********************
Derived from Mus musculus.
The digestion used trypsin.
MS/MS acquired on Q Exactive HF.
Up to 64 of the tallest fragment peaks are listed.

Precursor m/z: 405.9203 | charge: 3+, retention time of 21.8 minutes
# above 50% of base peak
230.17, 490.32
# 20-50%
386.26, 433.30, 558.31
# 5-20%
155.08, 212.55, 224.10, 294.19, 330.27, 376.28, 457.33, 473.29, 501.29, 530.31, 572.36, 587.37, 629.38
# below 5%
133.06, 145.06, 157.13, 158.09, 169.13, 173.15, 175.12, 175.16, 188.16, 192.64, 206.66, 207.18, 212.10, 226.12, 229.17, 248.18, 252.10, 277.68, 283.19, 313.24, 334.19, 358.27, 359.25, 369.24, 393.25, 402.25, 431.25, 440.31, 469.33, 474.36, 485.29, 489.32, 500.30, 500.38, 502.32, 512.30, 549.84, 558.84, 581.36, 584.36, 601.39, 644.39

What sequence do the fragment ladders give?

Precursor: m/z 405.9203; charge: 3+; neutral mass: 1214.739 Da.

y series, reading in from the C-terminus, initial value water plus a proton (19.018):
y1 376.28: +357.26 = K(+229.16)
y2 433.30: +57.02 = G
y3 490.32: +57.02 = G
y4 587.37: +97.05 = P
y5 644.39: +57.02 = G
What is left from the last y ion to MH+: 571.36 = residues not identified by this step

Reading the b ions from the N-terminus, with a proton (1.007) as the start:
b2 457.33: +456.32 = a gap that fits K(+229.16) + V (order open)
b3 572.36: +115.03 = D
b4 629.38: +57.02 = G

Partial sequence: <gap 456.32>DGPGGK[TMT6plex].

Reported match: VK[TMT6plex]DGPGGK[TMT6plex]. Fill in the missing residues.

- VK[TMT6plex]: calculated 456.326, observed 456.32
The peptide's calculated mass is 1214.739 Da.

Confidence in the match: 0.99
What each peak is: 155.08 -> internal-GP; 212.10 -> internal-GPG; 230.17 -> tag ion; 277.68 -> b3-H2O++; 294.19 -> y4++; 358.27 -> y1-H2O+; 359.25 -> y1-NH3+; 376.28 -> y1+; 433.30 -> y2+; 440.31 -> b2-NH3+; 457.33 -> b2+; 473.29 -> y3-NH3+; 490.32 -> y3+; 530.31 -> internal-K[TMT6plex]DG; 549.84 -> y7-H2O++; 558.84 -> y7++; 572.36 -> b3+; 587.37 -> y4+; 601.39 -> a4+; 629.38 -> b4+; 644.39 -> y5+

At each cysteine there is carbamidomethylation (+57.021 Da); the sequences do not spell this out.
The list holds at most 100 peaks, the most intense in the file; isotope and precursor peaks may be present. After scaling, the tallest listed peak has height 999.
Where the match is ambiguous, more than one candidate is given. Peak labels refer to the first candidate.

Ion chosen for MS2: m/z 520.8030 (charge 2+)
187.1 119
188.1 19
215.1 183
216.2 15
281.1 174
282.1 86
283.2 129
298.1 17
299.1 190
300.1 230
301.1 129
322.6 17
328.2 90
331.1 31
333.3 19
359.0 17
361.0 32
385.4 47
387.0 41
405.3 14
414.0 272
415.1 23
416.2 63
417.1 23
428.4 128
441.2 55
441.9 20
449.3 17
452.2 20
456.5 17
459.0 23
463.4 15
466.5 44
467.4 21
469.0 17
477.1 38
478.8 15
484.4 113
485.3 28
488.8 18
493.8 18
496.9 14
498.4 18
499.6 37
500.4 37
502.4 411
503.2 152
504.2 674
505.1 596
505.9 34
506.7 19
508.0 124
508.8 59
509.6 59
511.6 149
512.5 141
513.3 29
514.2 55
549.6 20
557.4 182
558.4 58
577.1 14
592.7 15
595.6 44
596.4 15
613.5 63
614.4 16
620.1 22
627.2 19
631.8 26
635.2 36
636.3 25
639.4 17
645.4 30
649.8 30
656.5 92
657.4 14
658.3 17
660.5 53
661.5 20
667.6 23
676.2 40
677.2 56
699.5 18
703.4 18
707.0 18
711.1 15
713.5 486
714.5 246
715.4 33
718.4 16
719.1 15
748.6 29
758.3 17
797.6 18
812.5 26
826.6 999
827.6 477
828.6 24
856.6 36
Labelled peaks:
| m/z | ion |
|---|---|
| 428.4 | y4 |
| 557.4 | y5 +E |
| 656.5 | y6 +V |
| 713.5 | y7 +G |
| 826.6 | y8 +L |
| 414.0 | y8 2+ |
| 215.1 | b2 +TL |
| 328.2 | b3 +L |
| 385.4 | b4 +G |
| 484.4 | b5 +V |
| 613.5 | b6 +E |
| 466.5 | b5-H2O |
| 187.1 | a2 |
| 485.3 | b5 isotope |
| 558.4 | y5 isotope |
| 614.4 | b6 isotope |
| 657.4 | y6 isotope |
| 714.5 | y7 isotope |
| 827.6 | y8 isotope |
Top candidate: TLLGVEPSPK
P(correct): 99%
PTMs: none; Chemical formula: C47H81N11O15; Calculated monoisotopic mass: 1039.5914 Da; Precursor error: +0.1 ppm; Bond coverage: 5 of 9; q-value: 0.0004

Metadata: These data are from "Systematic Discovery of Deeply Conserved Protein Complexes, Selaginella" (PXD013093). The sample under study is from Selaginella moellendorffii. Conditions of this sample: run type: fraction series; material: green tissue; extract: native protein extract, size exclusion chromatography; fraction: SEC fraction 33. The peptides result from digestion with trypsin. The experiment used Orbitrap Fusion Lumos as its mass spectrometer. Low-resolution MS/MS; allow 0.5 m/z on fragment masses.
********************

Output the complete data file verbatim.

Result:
Derived from Mus musculus.
The digestion used trypsin.
MS/MS acquired on Q Exactive HF.
Up to 64 of the tallest fragment peaks are listed.

Precursor m/z: 405.9203 | charge: 3+, retention time of 21.8 minutes
# above 50% of base peak
230.17, 490.32
# 20-50%
386.26, 433.30, 558.31
# 5-20%
155.08, 212.55, 224.10, 294.19, 330.27, 376.28, 457.33, 473.29, 501.29, 530.31, 572.36, 587.37, 629.38
# below 5%
133.06, 145.06, 157.13, 158.09, 169.13, 173.15, 175.12, 175.16, 188.16, 192.64, 206.66, 207.18, 212.10, 226.12, 229.17, 248.18, 252.10, 277.68, 283.19, 313.24, 334.19, 358.27, 359.25, 369.24, 393.25, 402.25, 431.25, 440.31, 469.33, 474.36, 485.29, 489.32, 500.30, 500.38, 502.32, 512.30, 549.84, 558.84, 581.36, 584.36, 601.39, 644.39

What sequence do the fragment ladders give?

Precursor: m/z 405.9203; charge: 3+; neutral mass: 1214.739 Da.

y series, reading in from the C-terminus, initial value water plus a proton (19.018):
y1 376.28: +357.26 = K(+229.16)
y2 433.30: +57.02 = G
y3 490.32: +57.02 = G
y4 587.37: +97.05 = P
y5 644.39: +57.02 = G
What is left from the last y ion to MH+: 571.36 = residues not identified by this step

Reading the b ions from the N-terminus, with a proton (1.007) as the start:
b2 457.33: +456.32 = a gap that fits K(+229.16) + V (order open)
b3 572.36: +115.03 = D
b4 629.38: +57.02 = G

Partial sequence: <gap 456.32>DGPGGK[TMT6plex].

Reported match: VK[TMT6plex]DGPGGK[TMT6plex]. Fill in the missing residues.

- VK[TMT6plex]: calculated 456.326, observed 456.32
The peptide's calculated mass is 1214.739 Da.

Confidence in the match: 0.99
What each peak is: 155.08 -> internal-GP; 212.10 -> internal-GPG; 230.17 -> tag ion; 277.68 -> b3-H2O++; 294.19 -> y4++; 358.27 -> y1-H2O+; 359.25 -> y1-NH3+; 376.28 -> y1+; 433.30 -> y2+; 440.31 -> b2-NH3+; 457.33 -> b2+; 473.29 -> y3-NH3+; 490.32 -> y3+; 530.31 -> internal-K[TMT6plex]DG; 549.84 -> y7-H2O++; 558.84 -> y7++; 572.36 -> b3+; 587.37 -> y4+; 601.39 -> a4+; 629.38 -> b4+; 644.39 -> y5+

At each cysteine there is carbamidomethylation (+57.021 Da); the sequences do not spell this out.
The list holds at most 100 peaks, the most intense in the file; isotope and precursor peaks may be present. After scaling, the tallest listed peak has height 999.
Where the match is ambiguous, more than one candidate is given. Peak labels refer to the first candidate.

Ion chosen for MS2: m/z 520.8030 (charge 2+)
187.1 119
188.1 19
215.1 183
216.2 15
281.1 174
282.1 86
283.2 129
298.1 17
299.1 190
300.1 230
301.1 129
322.6 17
328.2 90
331.1 31
333.3 19
359.0 17
361.0 32
385.4 47
387.0 41
405.3 14
414.0 272
415.1 23
416.2 63
417.1 23
428.4 128
441.2 55
441.9 20
449.3 17
452.2 20
456.5 17
459.0 23
463.4 15
466.5 44
467.4 21
469.0 17
477.1 38
478.8 15
484.4 113
485.3 28
488.8 18
493.8 18
496.9 14
498.4 18
499.6 37
500.4 37
502.4 411
503.2 152
504.2 674
505.1 596
505.9 34
506.7 19
508.0 124
508.8 59
509.6 59
511.6 149
512.5 141
513.3 29
514.2 55
549.6 20
557.4 182
558.4 58
577.1 14
592.7 15
595.6 44
596.4 15
613.5 63
614.4 16
620.1 22
627.2 19
631.8 26
635.2 36
636.3 25
639.4 17
645.4 30
649.8 30
656.5 92
657.4 14
658.3 17
660.5 53
661.5 20
667.6 23
676.2 40
677.2 56
699.5 18
703.4 18
707.0 18
711.1 15
713.5 486
714.5 246
715.4 33
718.4 16
719.1 15
748.6 29
758.3 17
797.6 18
812.5 26
826.6 999
827.6 477
828.6 24
856.6 36
Labelled peaks:
| m/z | ion |
|---|---|
| 428.4 | y4 |
| 557.4 | y5 +E |
| 656.5 | y6 +V |
| 713.5 | y7 +G |
| 826.6 | y8 +L |
| 414.0 | y8 2+ |
| 215.1 | b2 +TL |
| 328.2 | b3 +L |
| 385.4 | b4 +G |
| 484.4 | b5 +V |
| 613.5 | b6 +E |
| 466.5 | b5-H2O |
| 187.1 | a2 |
| 485.3 | b5 isotope |
| 558.4 | y5 isotope |
| 614.4 | b6 isotope |
| 657.4 | y6 isotope |
| 714.5 | y7 isotope |
| 827.6 | y8 isotope |
Top candidate: TLLGVEPSPK
P(correct): 99%
PTMs: none; Chemical formula: C47H81N11O15; Calculated monoisotopic mass: 1039.5914 Da; Precursor error: +0.1 ppm; Bond coverage: 5 of 9; q-value: 0.0004

Metadata: These data are from "Systematic Discovery of Deeply Conserved Protein Complexes, Selaginella" (PXD013093). The sample under study is from Selaginella moellendorffii. Conditions of this sample: run type: fraction series; material: green tissue; extract: native protein extract, size exclusion chromatography; fraction: SEC fraction 33. The peptides result from digestion with trypsin. The experiment used Orbitrap Fusion Lumos as its mass spectrometer. Low-resolution MS/MS; allow 0.5 m/z on fragment masses.